- Two-finger tapping will ‘smart-zoom’ in Safari. As OS X Lion is still new, it is to be expected that third-party applications will incorporate this functionality at a later stage.
- Pinch-to-zoom is of course very familiar for iOS users and works the same in OS X Lion (and in Snow Leopard before it).
- Three-finger up swiping will launch mission control (more on mission control on the next page). Mission Control specific gestures will be explained further in the article.
- Three-finger horizontal swiping will make you move between spaces. We will explain the new function of spaces in OS X Lion on the next page.
- Launchpad can be accessed by a trackpad combination as well, but is a bit more confusing and difficult. The proper method is to pinch with three fingers and the thumb. Doing the same gesture, but outwards will reveal the clean desktop.
- Three-finger down swiping will activate the current application into ‘App Exposé’. App Exposé shows all the windows that are open of that particular application in an overview, regardless of the space they are in.
- Three-finger double tapping will look up the word that is under the cursor or highlighted. A variety of sources will be revealed with information about this particular word.
These various gestures each have preview movie clips in the trackpad and mouse preference panes in the System Preferences.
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The Getting Started with Lion OS X Guide: The Very Basics Explained! OS X Lion has caused some grief for users as many interpret the new offerings overly complicated. Have you just made the switch from Snow Leopard or are you entirely fresh to the OS X game, this beginners guide to OS X Lion is for you. Learn about all the iOS-like new features and see how you can revert some of the annoying once to their pre-Lion state.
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Other New Changes of Lion
Besides the iOS-inspired features in OS X Lion the operating system has a lot of additions that are based on previous unique features of the OS X ‘family’. Others are unique to Lion and have never been seen in any other form before. All of these features have one in common; they are all quite radical changes and all are slightly confusing.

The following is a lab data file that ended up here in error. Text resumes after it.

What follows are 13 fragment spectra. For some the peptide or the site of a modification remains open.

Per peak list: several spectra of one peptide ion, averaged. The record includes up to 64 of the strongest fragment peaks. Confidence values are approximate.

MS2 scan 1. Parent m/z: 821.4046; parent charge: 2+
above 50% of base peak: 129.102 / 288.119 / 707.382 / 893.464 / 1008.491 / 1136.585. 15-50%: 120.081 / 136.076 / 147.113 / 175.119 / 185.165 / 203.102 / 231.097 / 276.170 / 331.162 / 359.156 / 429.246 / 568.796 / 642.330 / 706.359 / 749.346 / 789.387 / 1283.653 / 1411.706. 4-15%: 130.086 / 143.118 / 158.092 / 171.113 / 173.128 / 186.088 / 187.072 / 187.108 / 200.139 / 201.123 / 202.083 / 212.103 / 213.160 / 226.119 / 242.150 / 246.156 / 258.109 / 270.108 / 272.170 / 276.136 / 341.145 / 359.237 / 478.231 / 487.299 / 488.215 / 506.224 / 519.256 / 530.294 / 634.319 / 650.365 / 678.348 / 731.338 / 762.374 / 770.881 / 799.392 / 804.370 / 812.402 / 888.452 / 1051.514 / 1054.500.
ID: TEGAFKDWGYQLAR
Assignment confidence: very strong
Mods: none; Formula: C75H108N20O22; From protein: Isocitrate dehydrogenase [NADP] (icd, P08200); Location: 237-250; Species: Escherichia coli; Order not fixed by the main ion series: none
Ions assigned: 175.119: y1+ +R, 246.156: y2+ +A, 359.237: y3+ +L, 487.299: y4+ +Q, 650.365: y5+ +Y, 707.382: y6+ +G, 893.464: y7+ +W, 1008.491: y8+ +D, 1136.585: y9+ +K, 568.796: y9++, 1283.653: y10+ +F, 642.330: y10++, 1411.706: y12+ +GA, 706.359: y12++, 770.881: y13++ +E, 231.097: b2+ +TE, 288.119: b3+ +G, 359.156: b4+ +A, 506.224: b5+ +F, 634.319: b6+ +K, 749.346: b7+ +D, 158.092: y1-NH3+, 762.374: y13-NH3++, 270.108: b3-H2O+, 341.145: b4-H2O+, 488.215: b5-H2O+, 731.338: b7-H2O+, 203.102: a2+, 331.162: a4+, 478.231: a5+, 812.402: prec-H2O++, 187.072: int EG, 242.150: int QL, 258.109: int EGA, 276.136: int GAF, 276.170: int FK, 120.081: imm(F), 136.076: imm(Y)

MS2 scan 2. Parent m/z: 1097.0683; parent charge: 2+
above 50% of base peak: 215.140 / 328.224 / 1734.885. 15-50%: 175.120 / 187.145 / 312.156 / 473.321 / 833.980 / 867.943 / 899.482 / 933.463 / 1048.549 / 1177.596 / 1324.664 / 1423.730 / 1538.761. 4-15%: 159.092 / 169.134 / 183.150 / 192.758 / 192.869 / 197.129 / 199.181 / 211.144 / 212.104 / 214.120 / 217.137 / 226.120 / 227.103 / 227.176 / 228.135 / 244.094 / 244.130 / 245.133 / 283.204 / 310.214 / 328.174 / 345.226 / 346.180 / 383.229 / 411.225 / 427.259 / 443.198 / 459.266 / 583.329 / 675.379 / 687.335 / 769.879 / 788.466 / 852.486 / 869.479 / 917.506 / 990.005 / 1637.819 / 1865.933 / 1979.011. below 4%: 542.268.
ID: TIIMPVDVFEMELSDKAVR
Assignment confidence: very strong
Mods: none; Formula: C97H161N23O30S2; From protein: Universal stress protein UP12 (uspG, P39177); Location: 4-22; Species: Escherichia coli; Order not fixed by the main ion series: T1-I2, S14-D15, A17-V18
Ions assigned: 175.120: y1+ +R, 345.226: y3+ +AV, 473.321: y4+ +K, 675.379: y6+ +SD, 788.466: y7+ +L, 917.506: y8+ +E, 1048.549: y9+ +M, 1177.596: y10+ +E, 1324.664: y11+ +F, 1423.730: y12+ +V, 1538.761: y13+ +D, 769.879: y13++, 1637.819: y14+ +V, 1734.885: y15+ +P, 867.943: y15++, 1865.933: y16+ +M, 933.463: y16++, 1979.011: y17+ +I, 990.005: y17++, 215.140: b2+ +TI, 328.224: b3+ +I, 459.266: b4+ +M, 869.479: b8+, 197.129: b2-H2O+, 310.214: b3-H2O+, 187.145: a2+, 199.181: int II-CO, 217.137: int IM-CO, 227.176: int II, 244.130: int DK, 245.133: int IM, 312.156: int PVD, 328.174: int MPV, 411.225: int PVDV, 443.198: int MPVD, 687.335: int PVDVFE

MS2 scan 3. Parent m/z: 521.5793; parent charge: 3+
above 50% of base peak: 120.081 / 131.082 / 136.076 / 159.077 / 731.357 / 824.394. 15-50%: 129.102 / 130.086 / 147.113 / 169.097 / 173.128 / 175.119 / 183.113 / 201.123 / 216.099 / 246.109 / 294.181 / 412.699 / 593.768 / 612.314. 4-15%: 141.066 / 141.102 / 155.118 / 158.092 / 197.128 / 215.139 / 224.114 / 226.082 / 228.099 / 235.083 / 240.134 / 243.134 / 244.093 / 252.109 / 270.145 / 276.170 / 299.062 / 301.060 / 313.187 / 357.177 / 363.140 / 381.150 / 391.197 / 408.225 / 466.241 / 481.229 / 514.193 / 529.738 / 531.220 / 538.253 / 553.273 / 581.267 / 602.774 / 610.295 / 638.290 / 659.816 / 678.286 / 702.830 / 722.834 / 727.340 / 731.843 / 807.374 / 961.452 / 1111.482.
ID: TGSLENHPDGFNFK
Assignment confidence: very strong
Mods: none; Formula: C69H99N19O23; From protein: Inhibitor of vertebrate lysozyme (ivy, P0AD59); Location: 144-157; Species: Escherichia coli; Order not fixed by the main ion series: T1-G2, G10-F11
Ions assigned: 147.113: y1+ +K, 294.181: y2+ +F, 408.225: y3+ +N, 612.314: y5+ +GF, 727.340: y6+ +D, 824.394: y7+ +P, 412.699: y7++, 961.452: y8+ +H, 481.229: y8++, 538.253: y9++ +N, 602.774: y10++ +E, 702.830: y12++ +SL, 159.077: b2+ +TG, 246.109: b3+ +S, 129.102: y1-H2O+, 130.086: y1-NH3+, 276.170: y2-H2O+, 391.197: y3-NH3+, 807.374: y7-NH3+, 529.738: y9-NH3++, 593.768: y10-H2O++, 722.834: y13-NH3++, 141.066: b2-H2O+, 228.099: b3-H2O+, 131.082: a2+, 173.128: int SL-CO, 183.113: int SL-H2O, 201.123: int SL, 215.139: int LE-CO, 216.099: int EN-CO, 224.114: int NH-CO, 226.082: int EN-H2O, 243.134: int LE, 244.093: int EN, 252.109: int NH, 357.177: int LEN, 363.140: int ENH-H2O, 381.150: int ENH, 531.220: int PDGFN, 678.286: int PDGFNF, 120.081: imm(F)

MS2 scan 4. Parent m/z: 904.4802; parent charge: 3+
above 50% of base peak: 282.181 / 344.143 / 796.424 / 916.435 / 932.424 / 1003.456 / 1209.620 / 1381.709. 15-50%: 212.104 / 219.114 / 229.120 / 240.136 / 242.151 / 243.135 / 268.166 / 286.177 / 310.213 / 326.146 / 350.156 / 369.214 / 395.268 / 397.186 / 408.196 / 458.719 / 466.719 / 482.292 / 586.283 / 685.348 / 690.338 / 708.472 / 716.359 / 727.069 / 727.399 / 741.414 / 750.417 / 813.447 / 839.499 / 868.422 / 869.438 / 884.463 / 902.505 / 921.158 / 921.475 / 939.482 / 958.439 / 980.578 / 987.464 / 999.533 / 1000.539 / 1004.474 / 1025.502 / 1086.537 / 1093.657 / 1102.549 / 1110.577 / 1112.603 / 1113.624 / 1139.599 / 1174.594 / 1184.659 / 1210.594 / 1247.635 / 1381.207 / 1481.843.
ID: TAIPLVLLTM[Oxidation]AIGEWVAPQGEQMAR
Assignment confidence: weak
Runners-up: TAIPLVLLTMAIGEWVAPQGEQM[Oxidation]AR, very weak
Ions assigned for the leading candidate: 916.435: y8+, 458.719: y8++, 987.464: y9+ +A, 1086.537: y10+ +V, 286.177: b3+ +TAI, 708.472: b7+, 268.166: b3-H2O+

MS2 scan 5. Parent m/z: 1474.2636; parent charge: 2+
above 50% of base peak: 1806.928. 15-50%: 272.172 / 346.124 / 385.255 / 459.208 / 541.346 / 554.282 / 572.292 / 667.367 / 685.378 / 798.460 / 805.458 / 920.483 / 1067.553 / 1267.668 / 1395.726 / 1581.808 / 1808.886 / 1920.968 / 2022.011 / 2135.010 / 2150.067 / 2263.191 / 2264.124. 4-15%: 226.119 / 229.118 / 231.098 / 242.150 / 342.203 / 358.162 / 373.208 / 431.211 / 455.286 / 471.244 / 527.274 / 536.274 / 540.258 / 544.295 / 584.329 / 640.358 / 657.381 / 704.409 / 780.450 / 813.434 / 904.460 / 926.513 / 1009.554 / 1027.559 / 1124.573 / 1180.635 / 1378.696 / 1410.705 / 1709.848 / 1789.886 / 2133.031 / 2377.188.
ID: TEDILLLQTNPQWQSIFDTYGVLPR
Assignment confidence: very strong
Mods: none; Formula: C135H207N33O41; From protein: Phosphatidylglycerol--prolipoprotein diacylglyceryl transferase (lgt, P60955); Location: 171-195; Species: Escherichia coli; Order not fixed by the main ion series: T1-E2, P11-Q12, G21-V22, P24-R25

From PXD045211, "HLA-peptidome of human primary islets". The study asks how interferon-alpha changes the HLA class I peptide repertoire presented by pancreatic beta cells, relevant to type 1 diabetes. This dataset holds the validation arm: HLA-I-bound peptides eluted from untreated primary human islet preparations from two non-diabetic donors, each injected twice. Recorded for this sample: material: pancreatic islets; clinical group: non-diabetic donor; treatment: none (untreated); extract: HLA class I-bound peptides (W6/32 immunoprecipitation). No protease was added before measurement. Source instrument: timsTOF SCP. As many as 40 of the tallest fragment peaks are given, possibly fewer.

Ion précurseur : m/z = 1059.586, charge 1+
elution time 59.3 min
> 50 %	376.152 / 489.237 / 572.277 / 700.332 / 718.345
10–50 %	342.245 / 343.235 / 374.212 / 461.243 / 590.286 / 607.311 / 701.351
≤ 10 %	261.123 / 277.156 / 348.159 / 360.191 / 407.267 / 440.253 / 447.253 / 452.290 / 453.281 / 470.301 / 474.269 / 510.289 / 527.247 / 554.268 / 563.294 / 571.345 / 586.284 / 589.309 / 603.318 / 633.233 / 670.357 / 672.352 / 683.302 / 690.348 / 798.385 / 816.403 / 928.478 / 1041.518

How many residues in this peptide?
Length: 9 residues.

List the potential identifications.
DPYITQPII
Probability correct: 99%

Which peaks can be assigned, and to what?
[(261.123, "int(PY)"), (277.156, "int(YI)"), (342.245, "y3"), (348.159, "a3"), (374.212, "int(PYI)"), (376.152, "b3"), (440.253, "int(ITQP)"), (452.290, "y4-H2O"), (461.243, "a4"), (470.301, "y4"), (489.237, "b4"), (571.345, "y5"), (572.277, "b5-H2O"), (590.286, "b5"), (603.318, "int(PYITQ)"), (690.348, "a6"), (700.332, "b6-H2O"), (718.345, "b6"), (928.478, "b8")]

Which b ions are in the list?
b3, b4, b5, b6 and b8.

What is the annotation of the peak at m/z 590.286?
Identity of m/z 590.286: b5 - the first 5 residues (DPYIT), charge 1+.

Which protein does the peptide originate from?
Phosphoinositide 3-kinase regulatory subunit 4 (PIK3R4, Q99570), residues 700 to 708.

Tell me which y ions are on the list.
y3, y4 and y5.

Just like some of the iOS-like changes, these aspects have a learning curve, making them slightly less attractive for new or the less tech-savvy users. However, all serve a new purpose that is aimed to make you even more productive with OS X Lion. We had a close look at these features as well and explain how they work and how to properly use them!
Mission Control is perhaps the biggest and most obvious alteration to OS X. What is does is bring many of Snow Leopards’ separate features, such as exposé and spaces overview together in one new feature. Mission control aims to give the user a quick glance of everything that is currently going on his Mac computer. Not only does it show all the open windows, which is what exposé used to do, it also shows all the spaces on the top of the screen.
As such, the idea is that the user can make quick alterations within the mission control screen. Applications can quickly be dragged from one space to the other and the user can now scroll between spaces without leaving Mission Control and its exposé-like overview of apps. These changes will be very confusing for those coming from Snow Leopard but new users should not find it too difficult to adjust.
As mentioned before, there are some gesture actions that are very specific for mission control. These are the following:
- Enlarging a single window or spreading a cluster of windows is easily done by two-finger swiping in an upward motion. Additionally, and although not a gesture, using the space bar when highlighting a specific window will allow you to have a ‘quick look’ at it.
- Switching between spaces in mission control is the same as when on the desktop and is done by three-finger swiping left or right.
- Mission control can be exited by three-finger swiping downward.
Spaces has always been a feature that set OS X apart from Windows and with Lion its role as a productivity enhancement feature has been further extended. However, Spaces has also been made much more complicated to understand and even use.
As mentioned before, Spaces has taken a central spot in your operating system and can be altered within the mission control panel. This way of interacting with Spaces has come at a cost, as the classic spaces overview window is no more in Lion. The confusing part of the new Spaces, is what exactly counts as a Space. This needs some further explanation: